NEW DELHI: Prime Minister Narendra Modi, while inaugurating the first “End Tuberculosis Summit” on Tuesday, said that the country would have taken another 40 years to eradicate the disease if it continued at its earlier pace.
In the last three years, the rate of immunisation against the disease has grown 6 per cent annually and is over 60 per cent now, said the PM, adding that the government targets 90 per cent immunisation levels (TB vaccine—known as BCG—is given to newborns within a week of birth) in India within a year.
Modi, also reiterated his government’s plan to eradicate TB by 2025, five years before what the United Nations’ Sustainable Development Goals aim at. The Ministry of Health and Family Welfare had set the goal in its National Strategic Plan for 2017-2025.
The ministry is co-hosting the summit with the World Health Organization and Stop TB Partnership.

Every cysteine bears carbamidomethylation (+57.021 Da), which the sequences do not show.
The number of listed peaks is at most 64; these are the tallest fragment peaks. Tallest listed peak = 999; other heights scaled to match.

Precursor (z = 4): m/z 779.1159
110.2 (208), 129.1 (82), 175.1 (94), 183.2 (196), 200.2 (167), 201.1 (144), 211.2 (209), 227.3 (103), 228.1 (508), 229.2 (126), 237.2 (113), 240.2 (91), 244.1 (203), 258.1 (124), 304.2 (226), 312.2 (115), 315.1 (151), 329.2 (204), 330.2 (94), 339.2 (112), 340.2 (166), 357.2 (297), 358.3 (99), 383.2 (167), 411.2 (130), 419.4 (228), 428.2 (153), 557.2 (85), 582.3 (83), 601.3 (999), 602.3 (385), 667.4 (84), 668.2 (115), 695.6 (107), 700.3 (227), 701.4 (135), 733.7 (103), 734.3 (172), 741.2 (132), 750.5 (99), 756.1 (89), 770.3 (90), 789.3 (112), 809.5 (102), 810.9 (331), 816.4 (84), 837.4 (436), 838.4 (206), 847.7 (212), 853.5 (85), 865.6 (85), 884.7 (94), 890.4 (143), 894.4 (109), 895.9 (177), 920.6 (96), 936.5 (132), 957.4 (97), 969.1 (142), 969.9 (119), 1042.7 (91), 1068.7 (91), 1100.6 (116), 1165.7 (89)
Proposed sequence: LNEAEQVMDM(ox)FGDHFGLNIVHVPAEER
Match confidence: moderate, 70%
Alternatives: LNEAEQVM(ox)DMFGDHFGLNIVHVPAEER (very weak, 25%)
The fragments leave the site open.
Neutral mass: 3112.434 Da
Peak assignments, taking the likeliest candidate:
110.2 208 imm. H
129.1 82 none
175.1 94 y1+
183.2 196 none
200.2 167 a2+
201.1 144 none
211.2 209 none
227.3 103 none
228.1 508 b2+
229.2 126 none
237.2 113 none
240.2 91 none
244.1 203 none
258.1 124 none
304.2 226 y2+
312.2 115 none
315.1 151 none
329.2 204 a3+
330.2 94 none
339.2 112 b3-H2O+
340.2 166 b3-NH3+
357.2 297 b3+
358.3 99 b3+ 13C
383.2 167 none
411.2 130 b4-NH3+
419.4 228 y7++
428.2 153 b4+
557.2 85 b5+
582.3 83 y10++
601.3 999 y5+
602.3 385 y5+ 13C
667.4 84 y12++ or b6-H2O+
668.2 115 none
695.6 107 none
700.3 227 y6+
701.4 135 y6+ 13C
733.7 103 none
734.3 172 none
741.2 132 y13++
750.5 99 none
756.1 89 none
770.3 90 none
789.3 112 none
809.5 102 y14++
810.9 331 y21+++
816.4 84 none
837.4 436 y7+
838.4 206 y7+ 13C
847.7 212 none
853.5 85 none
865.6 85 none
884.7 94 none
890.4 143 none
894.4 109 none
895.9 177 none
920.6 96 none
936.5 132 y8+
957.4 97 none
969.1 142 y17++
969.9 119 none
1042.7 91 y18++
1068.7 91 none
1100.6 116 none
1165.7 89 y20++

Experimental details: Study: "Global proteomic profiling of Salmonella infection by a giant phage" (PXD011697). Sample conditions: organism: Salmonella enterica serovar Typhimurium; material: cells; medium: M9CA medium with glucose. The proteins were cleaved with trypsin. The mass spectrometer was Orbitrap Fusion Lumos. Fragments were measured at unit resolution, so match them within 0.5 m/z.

“Every step to eradicate tuberculosis concerns the lives of the poor, as the disease hurts them the most,” Modi said at the summit. He said the government was doing “massive work” to ensure that active TB cases are identified at the right time and the right medicines are given.
He also invoked cooperative federalism as a way to counter the disease. In December 2017, he had written to chief ministers of states, asking them to hold quarterly reviews of the TBV control programme.
Tedros Adhanom Ghebreyesus, Director-General, WHO said that this is the right place to have this event and India’s plans to achieve the targets 5 years before the global target is bold, courageous and ambitious.
“The role of newly announced health and wellness centres in controlling TB will be crucial for India,” he said on the sideline of the summit.
According to government’s own estimates, each year India reports 2.2 million new cases of TB—the highest in the world, 3, 00,000 deaths and economic losses of Rs $ 23 billion, making it country’s biggest health crisis.
The disease has presented fresh challenge to India’s public health policy because of totally drug resistant TB that was first reported in 2011.